Intra-EU exports in practice
- Sandra Visser-Meijer
- How to
- 24 May 2023
- Edited 27 Oct 2022
- 5 min
- Managing and growing
In his quest for new export markets, Kinkelder’s export manager Ronald Wolkenfelt always takes the same tried and tested approach, reviewing old offers, calling people he met at trade fairs, and asking businesses about local market prices. “But lots of customers find us by visiting our website, too.”
Although there is free movement of goods in the EU, different countries have different rules. Wolkenfelt shares his experiences with exporting within the EU. He is responsible for exports to Northern and Eastern Europe, among others areas.
Researching the market
Kinkelder BV develops and produces industrial circular saw blades in its factory in Zevenaar, which it sells to the automotive industry and metal processing industry. Wolkenfelt has a fixed approach when conducting market research (in Dutch) on new export markets, with trade journals serving as his main source of market information. “I also ask companies in the market that I have my eye on for local market prices. This could be a company that I made a quote for in the past, for instance.”
If Wolkenfelt identifies opportunities in a particular country, he will conduct further market research, examining old requests and inquiries from the country, talk to people he met at trade fairs, and pour over lists of local steel manufacturers. “Kinkelder is an established name,” Wolkenfelt explains. “so customers often come looking for us.”
Local product requirements
Different product requirements may apply in new markets. For example, the company's saw blades have to meet the EU’s or EEA’s product requirements with regard to safety, health, and the environment. There are no special local requirements for these products. Local Product Contact Points know more about product requirements and standards in other EU countries.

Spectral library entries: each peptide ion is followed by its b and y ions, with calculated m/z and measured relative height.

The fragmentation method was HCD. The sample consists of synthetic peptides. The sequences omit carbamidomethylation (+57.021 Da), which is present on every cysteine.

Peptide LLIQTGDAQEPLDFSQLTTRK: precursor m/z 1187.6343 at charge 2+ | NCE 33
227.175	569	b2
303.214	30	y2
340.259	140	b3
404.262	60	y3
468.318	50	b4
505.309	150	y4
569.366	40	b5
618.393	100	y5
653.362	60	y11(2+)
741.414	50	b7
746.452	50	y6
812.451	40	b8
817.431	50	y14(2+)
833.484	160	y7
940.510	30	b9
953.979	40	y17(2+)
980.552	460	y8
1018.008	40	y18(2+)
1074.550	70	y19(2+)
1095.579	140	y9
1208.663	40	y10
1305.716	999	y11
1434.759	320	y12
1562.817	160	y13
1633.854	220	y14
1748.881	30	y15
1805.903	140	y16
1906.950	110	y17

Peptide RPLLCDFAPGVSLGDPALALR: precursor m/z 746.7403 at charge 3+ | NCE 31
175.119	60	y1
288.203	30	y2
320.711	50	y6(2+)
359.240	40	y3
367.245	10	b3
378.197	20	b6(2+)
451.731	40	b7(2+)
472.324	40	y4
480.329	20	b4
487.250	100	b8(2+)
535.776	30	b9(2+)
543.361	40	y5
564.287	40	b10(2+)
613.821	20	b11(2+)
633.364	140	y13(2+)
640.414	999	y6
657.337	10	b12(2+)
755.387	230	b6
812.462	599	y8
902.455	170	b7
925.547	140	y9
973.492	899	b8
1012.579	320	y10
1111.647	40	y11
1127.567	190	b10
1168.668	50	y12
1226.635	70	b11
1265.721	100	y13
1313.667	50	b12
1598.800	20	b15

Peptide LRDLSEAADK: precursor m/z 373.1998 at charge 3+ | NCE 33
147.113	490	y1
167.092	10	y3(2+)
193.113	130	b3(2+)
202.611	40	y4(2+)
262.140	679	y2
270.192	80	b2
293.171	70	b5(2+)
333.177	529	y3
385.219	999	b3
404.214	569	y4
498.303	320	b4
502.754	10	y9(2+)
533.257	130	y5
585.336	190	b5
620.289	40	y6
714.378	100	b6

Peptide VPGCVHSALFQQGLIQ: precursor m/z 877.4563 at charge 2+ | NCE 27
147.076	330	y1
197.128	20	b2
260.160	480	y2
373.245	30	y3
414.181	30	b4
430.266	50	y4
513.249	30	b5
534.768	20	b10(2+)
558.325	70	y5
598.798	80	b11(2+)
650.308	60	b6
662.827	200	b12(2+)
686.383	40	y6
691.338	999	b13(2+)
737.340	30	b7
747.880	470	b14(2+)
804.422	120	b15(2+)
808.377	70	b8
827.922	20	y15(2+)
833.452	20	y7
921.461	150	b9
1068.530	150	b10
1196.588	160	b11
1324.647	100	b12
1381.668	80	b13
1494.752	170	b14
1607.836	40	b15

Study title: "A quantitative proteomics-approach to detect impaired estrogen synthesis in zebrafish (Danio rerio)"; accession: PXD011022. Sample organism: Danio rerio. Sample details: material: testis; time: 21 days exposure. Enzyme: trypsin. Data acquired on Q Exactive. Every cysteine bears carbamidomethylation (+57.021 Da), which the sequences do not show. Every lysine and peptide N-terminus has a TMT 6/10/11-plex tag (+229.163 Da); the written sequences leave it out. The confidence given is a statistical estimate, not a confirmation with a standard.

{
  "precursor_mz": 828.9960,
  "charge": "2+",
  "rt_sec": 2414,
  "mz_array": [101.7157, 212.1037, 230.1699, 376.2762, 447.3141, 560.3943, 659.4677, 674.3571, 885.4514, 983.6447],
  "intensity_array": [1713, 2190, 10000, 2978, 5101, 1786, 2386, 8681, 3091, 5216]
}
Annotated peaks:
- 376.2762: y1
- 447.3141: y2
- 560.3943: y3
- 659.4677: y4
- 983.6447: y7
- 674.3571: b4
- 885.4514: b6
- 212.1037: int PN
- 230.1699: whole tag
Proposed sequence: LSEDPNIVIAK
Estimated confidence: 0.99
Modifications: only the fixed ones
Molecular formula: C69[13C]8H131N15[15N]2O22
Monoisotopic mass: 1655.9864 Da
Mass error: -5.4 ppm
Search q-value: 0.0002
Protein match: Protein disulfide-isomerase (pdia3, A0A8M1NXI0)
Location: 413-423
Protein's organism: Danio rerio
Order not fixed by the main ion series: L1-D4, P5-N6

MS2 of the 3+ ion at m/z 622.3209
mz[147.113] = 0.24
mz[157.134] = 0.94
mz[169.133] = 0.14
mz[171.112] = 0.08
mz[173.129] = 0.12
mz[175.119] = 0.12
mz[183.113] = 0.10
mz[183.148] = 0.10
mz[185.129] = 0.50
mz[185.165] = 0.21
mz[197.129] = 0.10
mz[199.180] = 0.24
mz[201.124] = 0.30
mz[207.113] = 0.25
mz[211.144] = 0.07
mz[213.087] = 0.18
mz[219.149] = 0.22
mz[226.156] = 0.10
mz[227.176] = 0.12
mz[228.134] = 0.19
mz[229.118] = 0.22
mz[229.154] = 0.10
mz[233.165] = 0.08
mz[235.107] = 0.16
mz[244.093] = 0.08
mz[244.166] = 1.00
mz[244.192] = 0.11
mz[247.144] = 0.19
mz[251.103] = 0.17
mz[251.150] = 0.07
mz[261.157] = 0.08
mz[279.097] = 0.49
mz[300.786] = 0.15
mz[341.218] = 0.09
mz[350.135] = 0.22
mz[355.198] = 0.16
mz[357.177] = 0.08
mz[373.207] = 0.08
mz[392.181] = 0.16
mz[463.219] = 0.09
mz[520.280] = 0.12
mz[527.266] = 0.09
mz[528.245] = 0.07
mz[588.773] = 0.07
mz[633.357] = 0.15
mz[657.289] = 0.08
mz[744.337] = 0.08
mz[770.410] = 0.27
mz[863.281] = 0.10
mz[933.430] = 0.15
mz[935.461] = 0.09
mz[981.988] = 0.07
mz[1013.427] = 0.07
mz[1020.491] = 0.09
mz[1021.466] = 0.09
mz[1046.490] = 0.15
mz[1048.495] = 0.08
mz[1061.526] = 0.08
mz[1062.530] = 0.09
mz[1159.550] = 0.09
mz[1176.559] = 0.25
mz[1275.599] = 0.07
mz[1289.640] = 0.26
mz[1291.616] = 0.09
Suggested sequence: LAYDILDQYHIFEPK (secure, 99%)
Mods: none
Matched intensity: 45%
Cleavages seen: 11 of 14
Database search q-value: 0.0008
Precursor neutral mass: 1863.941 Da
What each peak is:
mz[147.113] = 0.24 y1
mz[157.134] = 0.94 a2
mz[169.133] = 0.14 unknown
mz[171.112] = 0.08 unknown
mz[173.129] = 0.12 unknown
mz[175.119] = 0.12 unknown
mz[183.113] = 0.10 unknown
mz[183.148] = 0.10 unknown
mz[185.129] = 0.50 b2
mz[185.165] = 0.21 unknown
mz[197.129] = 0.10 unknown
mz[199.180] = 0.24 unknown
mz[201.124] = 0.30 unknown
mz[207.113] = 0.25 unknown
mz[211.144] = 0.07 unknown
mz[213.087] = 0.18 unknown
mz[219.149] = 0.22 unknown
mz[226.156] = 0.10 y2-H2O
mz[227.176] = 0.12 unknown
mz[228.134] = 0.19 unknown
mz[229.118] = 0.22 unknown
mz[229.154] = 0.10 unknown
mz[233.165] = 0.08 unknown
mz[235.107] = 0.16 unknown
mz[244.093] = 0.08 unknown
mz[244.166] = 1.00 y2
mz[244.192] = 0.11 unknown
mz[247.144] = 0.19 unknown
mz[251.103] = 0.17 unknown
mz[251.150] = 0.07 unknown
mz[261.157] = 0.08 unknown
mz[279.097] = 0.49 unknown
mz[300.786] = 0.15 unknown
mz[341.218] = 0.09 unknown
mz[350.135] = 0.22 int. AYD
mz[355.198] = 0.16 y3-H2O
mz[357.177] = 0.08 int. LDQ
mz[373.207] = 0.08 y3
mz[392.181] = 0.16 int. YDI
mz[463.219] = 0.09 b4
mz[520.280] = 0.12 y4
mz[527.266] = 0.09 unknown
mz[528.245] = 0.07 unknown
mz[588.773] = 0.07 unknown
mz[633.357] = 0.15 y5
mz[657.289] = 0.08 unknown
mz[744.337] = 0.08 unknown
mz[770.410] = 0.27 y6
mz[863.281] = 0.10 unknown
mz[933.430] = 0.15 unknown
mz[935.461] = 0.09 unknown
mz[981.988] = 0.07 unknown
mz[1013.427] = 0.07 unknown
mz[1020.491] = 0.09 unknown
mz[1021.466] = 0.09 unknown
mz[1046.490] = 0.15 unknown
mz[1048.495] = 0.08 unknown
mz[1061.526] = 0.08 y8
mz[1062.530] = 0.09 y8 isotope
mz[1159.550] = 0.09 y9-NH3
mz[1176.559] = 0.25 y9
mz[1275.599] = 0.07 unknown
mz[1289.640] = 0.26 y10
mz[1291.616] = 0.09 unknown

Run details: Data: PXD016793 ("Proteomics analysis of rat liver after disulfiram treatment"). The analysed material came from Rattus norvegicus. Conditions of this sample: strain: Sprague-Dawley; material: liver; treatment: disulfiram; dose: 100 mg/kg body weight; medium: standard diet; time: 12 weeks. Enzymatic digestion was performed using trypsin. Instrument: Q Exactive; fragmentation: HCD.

Kinkelder works in the industrial market and has a versatile export model: “We have our own branch offices, work with distributors, and deliver directly to end customers in countries where we do not have a branch of our own. We only open our own branch abroad if our potential sales in the country in question are sufficiently promising.”
Wolkenfelt has noticed that the market is changing. “Large companies that are headquartered in a particular country require their branches to go through the company’s central purchasing department. We then deliver the purchase orders directly to local branches in EU countries, which can lead to tense situations with local distributors. If the margins allow, the distributor will also get a share in order to keep everyone satisfied and guarantee local support.”
Finding partners and customers